As major retailers announce the return of mandatory masking largely, at least for now, for employees, one Valley store beat them to the punch.

Brushstrokes Gallery, Art Supplies and Framing in downtown Lewisburg requires all who enter the storefront, customers included, to wear face masks.

Owner Kathy Snyder said she reinstated the policy three weeks ago. She cited the number of out-of-area customers the store attracts including from areas of the country where COVID-19 cases are surging.

The store had lifted the requirement when Pennsylvania’s mask mandate expired June 28.

“We don’t want to do this forever. Who wants to do this forever? But, it’s more important for us to stay open,” Snyder said.

The Centers for Disease Control and Prevention’s community transmission map on Tuesday showed all four Valley counties were in the moderate category: Montour, Northumberland, Snyder, Union. Transmission levels are ranked low, moderate, substantial and high.

Home Depot, Walmart, Target, Kohl’s and McDonald’s are among the national retailers that announced the return of varied masking policies for employees. Largely, the stores are simply asking customers to wear masks, especially in areas of high transmission.

Home Depot’s policy is mandatory for employees, contractors and vendors at all of its buildings, and customers will be asked to mask-up, too. McDonald’s says it will require customers to wear masks indoors in areas of high transmission.

Spokespersons for Weis and Giant grocery stores said their respective masking policies were under review. So far, masking isn’t mandatory for either employees or customers at either chain.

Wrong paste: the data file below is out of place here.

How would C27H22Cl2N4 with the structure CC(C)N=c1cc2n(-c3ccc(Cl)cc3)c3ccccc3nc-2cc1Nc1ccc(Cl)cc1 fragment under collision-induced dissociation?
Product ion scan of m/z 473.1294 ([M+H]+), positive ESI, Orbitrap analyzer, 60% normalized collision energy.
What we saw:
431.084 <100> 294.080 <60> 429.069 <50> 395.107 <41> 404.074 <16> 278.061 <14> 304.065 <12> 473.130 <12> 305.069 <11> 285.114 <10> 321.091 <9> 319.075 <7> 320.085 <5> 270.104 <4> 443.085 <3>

The Valley registered 80 new cases from July 27 through Tuesday compared to 17 new cases in the previous 7-day window, according to data from the Pennsylvania Department of Health.

Snyder said she realized transmission locally is low, however, she said everyone who works at the store was beginning to feel “a little paranoid” as case counts rise nationally, attributed to the spread of the delta variant.

“It made us all feel at ease,” Snyder said of Brushstrokes’ masking policy.

Heather Cartwright of Northumberland browsed for gifts with her daughter, Chloe, at Brushstrokes on Tuesday.

“It doesn’t really bother me but I really haven’t been carrying them as often,” Cartwright said. “I don’t think people will take it as seriously as they did. I think it will be hard for people to go back to masks all the time.”

Melinda Reigle and Adam Bowersox of New Columbia were browsing, too, after having breakfast together. Neither said they had an issue with wearing a mask inside the store.

“We walked back to our car to grab one. We realized we couldn’t come in without it,” Reigle said.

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